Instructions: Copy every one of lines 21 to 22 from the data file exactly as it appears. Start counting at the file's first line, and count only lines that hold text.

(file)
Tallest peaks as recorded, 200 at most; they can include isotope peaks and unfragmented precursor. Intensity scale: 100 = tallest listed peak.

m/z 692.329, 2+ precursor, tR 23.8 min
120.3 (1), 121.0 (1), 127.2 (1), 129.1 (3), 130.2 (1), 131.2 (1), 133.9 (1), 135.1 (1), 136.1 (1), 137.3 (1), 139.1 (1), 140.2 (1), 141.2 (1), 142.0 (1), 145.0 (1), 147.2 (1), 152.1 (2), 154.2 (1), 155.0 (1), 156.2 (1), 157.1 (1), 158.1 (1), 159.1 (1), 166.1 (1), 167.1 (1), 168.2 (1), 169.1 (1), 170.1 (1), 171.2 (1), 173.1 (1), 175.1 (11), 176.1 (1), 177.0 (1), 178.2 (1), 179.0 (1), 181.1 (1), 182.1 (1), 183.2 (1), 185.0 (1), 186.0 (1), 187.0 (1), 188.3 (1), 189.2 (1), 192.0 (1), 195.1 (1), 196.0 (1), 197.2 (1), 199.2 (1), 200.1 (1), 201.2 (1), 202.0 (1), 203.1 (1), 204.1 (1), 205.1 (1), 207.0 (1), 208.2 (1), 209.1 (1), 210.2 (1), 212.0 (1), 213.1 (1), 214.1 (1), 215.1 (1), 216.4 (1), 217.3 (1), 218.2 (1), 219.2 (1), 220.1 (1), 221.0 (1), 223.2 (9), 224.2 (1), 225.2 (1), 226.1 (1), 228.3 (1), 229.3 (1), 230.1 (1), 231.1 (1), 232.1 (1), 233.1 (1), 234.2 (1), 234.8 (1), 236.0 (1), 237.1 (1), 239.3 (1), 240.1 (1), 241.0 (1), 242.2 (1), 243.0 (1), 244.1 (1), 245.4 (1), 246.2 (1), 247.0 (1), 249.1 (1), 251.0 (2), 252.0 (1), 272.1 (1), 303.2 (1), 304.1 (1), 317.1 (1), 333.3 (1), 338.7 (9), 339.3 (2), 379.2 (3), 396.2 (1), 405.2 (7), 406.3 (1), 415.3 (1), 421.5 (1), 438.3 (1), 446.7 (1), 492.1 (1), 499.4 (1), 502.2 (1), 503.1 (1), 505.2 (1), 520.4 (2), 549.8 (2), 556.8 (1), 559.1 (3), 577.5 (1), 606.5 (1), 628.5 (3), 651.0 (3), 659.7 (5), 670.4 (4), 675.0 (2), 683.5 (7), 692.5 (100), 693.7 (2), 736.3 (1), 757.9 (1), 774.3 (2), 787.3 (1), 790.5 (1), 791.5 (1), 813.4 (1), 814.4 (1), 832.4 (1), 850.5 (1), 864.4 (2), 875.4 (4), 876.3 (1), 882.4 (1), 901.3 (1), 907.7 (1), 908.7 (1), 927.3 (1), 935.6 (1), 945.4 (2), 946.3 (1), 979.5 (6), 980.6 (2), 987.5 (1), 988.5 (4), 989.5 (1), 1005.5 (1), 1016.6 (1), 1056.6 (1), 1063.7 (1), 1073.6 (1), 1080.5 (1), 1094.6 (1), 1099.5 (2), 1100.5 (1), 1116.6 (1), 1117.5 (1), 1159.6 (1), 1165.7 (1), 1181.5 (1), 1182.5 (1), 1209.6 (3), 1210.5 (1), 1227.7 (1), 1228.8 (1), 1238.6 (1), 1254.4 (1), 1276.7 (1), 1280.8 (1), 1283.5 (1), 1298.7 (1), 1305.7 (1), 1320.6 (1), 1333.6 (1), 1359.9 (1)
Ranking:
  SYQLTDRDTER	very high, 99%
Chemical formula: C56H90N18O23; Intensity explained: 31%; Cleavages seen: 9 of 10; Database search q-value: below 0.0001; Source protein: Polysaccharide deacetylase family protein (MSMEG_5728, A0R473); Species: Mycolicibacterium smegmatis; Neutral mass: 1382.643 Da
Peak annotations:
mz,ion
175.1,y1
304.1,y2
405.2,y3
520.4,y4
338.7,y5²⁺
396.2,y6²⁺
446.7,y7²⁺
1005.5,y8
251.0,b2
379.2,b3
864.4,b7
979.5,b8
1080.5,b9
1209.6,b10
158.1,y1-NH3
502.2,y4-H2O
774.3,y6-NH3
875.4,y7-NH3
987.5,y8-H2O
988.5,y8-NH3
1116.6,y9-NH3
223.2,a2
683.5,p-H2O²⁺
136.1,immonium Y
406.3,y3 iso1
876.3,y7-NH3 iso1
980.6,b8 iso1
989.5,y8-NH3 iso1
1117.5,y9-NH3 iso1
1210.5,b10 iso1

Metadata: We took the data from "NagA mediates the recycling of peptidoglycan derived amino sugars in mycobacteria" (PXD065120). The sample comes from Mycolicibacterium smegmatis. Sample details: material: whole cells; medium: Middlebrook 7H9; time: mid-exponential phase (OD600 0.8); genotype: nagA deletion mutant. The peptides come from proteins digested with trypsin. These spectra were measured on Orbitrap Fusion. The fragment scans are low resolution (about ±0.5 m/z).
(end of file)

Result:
1080.5,b9
1209.6,b10